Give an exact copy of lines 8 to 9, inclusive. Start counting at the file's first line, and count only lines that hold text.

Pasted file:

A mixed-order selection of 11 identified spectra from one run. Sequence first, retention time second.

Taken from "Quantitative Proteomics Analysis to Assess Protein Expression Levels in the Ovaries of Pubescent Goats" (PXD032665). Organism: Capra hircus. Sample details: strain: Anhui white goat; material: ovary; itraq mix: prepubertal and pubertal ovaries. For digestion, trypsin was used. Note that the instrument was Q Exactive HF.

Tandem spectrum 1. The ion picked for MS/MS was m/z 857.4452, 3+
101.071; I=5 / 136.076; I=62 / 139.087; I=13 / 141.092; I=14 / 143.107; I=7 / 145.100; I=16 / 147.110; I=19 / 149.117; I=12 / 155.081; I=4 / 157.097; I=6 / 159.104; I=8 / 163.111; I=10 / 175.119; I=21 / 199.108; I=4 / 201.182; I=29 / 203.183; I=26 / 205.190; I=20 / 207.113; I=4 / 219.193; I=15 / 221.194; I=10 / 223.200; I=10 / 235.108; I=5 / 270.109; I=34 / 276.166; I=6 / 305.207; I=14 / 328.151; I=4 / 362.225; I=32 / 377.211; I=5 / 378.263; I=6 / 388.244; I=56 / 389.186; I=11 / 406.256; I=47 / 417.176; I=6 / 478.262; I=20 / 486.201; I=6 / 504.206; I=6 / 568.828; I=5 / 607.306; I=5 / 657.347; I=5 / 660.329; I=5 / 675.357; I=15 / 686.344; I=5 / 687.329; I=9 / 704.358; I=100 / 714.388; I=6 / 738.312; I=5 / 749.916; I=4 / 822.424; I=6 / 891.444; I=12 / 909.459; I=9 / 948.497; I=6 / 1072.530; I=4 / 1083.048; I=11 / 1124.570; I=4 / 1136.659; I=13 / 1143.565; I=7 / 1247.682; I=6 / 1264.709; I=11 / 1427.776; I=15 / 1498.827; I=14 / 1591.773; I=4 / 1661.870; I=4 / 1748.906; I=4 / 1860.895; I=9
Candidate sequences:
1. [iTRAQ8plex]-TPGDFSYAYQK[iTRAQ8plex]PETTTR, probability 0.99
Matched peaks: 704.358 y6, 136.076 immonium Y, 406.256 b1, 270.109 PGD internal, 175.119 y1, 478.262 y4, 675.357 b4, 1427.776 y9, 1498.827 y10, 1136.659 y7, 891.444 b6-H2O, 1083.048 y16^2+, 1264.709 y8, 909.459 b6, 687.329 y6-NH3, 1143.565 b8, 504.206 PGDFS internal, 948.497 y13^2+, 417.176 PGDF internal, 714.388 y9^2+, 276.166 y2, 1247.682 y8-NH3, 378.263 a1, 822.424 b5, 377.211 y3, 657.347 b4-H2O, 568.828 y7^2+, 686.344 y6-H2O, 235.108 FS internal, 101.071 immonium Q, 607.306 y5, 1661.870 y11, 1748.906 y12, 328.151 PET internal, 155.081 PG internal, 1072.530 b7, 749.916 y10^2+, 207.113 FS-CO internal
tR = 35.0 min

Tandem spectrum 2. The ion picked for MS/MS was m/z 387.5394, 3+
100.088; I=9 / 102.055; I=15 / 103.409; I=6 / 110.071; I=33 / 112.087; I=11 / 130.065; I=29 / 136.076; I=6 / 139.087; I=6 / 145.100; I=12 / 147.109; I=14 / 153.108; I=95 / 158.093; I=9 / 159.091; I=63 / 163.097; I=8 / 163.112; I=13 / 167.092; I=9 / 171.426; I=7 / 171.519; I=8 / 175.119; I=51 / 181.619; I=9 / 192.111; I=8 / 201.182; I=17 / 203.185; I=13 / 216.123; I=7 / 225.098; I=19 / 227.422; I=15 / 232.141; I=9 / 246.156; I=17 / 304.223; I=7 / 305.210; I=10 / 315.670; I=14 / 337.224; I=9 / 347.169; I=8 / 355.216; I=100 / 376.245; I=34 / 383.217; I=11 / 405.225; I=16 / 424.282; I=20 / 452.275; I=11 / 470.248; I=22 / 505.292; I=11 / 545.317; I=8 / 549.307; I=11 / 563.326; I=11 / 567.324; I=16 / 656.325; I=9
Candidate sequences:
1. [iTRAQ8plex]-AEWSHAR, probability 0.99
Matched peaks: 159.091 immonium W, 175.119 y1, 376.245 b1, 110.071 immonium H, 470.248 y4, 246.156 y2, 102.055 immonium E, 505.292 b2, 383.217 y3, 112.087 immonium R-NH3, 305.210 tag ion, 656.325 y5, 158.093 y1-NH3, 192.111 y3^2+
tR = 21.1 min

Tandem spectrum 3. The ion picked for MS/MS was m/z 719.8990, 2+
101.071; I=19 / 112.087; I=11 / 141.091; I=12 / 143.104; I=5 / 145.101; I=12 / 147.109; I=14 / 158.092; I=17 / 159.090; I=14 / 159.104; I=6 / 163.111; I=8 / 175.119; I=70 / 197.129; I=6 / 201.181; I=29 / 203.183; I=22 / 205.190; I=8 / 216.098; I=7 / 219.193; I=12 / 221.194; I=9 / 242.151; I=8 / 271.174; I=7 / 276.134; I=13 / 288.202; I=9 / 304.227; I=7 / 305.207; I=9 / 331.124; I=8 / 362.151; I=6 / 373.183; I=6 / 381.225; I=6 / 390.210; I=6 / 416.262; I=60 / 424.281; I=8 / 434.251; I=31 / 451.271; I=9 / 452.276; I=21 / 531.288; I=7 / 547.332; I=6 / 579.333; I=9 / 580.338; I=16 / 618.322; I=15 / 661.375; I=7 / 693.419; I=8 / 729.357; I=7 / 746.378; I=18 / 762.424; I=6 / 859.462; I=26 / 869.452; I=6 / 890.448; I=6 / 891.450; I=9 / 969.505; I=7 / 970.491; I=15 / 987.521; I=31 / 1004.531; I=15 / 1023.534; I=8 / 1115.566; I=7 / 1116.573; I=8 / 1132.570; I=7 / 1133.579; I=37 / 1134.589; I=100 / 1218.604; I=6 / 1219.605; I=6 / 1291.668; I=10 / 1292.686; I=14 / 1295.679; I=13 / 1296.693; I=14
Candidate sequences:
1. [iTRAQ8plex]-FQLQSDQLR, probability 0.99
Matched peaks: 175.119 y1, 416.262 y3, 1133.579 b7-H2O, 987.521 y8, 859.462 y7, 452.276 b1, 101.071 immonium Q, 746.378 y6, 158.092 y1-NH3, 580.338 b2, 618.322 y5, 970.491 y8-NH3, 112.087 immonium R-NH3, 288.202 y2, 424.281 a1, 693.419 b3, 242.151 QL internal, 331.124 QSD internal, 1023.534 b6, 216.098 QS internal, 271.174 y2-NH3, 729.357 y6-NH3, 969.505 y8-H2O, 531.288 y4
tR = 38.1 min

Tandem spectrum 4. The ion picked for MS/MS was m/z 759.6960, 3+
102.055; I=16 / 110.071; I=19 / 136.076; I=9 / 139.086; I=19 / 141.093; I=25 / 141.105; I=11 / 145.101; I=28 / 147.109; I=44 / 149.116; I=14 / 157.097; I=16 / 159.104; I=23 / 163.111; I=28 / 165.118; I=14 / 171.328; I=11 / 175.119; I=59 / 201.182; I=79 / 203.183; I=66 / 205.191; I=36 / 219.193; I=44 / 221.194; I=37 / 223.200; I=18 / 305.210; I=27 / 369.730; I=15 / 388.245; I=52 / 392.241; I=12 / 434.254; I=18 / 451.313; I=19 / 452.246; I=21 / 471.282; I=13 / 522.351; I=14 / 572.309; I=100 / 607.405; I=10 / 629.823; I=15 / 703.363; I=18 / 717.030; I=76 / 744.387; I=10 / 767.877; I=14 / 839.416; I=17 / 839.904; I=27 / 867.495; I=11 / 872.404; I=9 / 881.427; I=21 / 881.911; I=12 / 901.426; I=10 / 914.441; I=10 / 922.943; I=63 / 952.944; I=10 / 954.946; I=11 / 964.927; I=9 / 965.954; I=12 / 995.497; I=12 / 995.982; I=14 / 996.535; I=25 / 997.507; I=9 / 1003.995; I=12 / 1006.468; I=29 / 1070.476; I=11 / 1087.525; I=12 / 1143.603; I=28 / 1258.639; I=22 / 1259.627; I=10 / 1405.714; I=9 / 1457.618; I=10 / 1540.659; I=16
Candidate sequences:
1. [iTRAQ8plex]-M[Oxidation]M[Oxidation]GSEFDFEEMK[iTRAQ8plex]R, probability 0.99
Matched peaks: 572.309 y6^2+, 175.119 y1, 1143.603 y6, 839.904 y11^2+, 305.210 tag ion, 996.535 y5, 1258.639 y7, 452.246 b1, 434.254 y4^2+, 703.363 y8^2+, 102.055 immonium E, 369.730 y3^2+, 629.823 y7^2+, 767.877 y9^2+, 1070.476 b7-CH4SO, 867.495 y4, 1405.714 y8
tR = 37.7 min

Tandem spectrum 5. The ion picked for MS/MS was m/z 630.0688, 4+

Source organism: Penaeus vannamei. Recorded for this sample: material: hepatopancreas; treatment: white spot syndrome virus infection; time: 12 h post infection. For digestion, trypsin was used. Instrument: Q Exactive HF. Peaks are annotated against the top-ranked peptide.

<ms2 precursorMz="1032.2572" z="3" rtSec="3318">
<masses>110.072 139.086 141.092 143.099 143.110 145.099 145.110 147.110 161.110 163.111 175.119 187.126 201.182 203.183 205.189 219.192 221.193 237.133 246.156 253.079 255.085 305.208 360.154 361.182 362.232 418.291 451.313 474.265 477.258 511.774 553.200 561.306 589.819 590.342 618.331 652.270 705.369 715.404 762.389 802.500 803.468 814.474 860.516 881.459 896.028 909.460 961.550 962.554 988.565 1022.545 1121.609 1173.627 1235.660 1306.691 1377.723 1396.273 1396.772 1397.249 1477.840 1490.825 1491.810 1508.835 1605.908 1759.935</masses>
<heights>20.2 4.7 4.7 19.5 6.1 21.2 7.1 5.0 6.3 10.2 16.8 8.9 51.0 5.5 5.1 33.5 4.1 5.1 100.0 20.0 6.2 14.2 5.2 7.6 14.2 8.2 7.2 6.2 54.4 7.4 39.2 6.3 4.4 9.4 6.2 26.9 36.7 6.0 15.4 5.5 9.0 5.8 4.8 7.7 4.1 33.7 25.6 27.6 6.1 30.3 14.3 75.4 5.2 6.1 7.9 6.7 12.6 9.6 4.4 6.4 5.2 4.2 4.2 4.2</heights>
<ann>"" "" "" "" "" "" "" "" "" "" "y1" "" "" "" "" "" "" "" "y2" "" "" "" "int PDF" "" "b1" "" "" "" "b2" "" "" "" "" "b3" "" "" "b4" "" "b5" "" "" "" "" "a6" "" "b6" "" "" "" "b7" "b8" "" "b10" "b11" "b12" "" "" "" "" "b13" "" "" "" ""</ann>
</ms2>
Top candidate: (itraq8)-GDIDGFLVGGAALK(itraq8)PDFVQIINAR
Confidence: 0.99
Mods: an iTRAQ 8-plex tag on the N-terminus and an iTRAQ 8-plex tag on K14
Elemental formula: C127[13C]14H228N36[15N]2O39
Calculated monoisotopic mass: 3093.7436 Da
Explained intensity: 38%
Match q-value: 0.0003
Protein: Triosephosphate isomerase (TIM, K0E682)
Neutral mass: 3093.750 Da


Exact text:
tR = 35.0 min

Tandem spectrum 2. The ion picked for MS/MS was m/z 387.5394, 3+